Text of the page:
Our experience with the car in the more varied driving climate of south-eastern Michigan didn't create the same feeling.  One of our editors called this Camaro "the world's second worst snow car.  It is exceeded in its inability to cope with slippery roads only by the BMW 635CSI.  It is best left in the garage when the roads are covered with snow and ice."  (In fairness, replacing the wide tires with proper mud-and-snows would make a big difference, as it does in the case of the BMW coupe).

We discovered that the chassis aplomb we liked so much on California's roads disappeared on Michigan's rougher, potholed, frost-heaved highways.   The ;live rear-axle setup is about as sophisticated as a live-axle setup can be, but the great appearance of the car and the engine-and-transmission combination cry out for a better way to get this power to the ground.

As another editor put it, "Go over a bump with the gas on and you get launched into the roof:.

The very tightness of the suspension that makes the IROC-Z so good on smooth roads is what makes it so bad on rough roads.  In years gone by, this philosophy of handling was accepted ("Lash 'er down tight enough and she'll handle real good.")  Today, the world is more complicated.

The IROC-Z L98 option carries certain restrictions, in addition to the $995 charge for the engine.  There are four mandatory options: positraction rear axle, $100; oil cooler, $110; four-wheel disc brakes, $179; and four speed automatic transmission, $465.

We could live with that, and with the two mandatory delete options, which at least save a considerable amount of money: no air conditioning is available because there isn't room for a larger radiator to handle the extra heat from the 350 engine, and no T-top is available (saving $750 and $846 respectively).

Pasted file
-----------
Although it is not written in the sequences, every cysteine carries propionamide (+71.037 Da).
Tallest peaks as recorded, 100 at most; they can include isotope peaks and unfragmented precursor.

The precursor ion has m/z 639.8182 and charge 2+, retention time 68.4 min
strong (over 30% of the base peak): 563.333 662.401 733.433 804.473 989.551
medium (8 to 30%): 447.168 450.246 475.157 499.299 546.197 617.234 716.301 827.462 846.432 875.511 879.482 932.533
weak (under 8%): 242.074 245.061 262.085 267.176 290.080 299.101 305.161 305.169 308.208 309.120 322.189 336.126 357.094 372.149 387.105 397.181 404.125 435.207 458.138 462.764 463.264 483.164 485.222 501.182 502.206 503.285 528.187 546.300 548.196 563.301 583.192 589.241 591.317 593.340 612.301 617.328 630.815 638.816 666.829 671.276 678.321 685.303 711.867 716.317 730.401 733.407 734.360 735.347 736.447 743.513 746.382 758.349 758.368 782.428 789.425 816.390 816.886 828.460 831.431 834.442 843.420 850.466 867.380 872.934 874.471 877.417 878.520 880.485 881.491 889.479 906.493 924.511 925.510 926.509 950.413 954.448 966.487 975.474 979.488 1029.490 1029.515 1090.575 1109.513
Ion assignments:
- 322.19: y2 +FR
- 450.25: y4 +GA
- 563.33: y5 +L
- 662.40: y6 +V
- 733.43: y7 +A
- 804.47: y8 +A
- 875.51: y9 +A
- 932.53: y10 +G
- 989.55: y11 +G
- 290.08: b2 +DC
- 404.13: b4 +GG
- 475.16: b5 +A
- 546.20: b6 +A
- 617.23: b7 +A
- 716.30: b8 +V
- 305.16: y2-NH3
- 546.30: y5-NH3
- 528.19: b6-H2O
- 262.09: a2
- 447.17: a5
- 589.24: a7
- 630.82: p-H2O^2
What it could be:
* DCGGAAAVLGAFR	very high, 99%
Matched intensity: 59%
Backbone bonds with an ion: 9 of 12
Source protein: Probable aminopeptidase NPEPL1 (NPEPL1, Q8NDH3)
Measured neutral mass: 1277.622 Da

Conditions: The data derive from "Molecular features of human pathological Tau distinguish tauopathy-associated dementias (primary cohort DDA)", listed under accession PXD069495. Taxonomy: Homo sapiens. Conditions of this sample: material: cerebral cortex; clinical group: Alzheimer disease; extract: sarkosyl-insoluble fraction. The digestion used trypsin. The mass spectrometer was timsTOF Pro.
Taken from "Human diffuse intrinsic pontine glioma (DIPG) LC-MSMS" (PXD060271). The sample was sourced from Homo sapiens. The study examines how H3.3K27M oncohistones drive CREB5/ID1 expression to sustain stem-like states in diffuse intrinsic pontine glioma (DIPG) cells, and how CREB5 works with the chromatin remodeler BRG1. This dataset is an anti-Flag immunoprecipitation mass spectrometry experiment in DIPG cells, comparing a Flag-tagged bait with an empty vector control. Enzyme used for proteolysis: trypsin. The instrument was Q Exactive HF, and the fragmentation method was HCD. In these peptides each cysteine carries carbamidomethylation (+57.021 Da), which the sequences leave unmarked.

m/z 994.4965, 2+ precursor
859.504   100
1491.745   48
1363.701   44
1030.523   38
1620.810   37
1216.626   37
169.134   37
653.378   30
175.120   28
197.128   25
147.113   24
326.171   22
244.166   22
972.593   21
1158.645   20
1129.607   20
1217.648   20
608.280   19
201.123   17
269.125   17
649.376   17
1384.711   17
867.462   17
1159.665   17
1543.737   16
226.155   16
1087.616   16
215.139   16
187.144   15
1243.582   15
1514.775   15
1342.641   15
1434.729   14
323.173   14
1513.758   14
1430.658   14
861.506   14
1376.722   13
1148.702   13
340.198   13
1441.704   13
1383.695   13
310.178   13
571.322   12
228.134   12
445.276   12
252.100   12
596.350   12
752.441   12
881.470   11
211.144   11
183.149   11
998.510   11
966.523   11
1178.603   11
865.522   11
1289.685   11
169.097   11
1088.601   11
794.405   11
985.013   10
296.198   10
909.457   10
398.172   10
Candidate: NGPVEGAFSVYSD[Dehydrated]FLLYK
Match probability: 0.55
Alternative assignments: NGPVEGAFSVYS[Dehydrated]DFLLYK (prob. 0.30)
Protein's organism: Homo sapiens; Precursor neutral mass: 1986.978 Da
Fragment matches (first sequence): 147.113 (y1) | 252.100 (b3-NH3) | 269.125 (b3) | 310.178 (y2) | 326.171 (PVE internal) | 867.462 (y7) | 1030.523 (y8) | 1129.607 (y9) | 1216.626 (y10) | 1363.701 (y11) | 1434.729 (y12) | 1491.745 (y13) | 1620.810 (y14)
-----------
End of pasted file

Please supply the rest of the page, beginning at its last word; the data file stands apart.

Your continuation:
Driving the Camaro IROC-Z L98 can be a genuine love-hate experience.  It is one of the best looking cars on the road, and is tremendous fun to drive.

Those of us on the staff who are, ahem, a bit older than the others were taken back to our hot rod days, wishing we had been able to have a car this good.  It goes, it stops, it handles (at least on smooth roads), and its far more comfortable than any hot rod we ever owned.  Probably faster, too, if you want to get personal.

But the car is old fashioned and in some ways crude when compared to modern alternatives.  The space utilization is absurd-its one of the largest cars on the road relative to its passenger and cargo volume.  The chassis is dated and certainly not up to what the engineers and designers at General Motors could do if given approval.

It's time the Camaro and Firebird were downsized and given a 1980's rear suspension, and that a concerted effort was made to achieve performance and economy from the same powertrain package.  GM is capable of doing it-with a management commitment to that end.

 

Camaro IROC-Z L98

Price as tested $16,800 (estimated)

 

General:

Front engine, rear-wheel-drive coupe

2 + 2 passenger, 2-door steel body

 

Powertrain:

Independent front and live-axle rear suspension

Recirculating ball power steering

10.5-in front and rear disc brakes

P245/50VR-16 Goodyear Eagle VR tires

 

Measurements:

Wheelbase 101.0 in

Curb weight 3225 lb

Fuel capacity 15.8 gal